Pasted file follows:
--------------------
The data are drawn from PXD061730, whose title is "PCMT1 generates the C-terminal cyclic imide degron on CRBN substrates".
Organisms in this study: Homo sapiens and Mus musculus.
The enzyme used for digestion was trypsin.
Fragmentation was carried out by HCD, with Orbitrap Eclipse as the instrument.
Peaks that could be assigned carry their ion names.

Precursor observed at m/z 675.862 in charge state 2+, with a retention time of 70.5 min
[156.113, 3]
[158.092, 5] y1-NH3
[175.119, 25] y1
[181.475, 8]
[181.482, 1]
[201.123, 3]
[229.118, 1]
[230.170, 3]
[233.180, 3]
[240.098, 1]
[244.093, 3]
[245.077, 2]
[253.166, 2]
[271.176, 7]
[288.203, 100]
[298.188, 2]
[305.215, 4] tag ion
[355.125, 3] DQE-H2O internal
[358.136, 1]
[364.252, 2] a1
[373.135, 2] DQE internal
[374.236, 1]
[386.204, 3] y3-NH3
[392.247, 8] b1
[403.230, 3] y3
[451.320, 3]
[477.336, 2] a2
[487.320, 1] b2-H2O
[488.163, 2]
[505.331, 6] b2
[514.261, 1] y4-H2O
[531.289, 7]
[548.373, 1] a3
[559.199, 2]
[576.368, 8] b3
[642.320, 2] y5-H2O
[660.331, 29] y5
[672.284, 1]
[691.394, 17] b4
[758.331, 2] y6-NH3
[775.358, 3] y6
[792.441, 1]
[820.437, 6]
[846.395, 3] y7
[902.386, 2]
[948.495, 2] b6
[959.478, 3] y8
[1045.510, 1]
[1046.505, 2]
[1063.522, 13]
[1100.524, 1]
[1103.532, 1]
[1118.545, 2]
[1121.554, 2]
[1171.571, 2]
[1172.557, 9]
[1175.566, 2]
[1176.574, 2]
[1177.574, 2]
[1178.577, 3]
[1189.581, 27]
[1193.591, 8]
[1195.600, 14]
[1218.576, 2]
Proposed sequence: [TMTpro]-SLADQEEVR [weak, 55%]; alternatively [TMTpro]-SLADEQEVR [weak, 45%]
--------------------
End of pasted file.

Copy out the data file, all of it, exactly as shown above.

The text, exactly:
The data are drawn from PXD061730, whose title is "PCMT1 generates the C-terminal cyclic imide degron on CRBN substrates".
Organisms in this study: Homo sapiens and Mus musculus.
The enzyme used for digestion was trypsin.
Fragmentation was carried out by HCD, with Orbitrap Eclipse as the instrument.
Peaks that could be assigned carry their ion names.

Precursor observed at m/z 675.862 in charge state 2+, with a retention time of 70.5 min
[156.113, 3]
[158.092, 5] y1-NH3
[175.119, 25] y1
[181.475, 8]
[181.482, 1]
[201.123, 3]
[229.118, 1]
[230.170, 3]
[233.180, 3]
[240.098, 1]
[244.093, 3]
[245.077, 2]
[253.166, 2]
[271.176, 7]
[288.203, 100]
[298.188, 2]
[305.215, 4] tag ion
[355.125, 3] DQE-H2O internal
[358.136, 1]
[364.252, 2] a1
[373.135, 2] DQE internal
[374.236, 1]
[386.204, 3] y3-NH3
[392.247, 8] b1
[403.230, 3] y3
[451.320, 3]
[477.336, 2] a2
[487.320, 1] b2-H2O
[488.163, 2]
[505.331, 6] b2
[514.261, 1] y4-H2O
[531.289, 7]
[548.373, 1] a3
[559.199, 2]
[576.368, 8] b3
[642.320, 2] y5-H2O
[660.331, 29] y5
[672.284, 1]
[691.394, 17] b4
[758.331, 2] y6-NH3
[775.358, 3] y6
[792.441, 1]
[820.437, 6]
[846.395, 3] y7
[902.386, 2]
[948.495, 2] b6
[959.478, 3] y8
[1045.510, 1]
[1046.505, 2]
[1063.522, 13]
[1100.524, 1]
[1103.532, 1]
[1118.545, 2]
[1121.554, 2]
[1171.571, 2]
[1172.557, 9]
[1175.566, 2]
[1176.574, 2]
[1177.574, 2]
[1178.577, 3]
[1189.581, 27]
[1193.591, 8]
[1195.600, 14]
[1218.576, 2]
Proposed sequence: [TMTpro]-SLADQEEVR [weak, 55%]; alternatively [TMTpro]-SLADEQEVR [weak, 45%]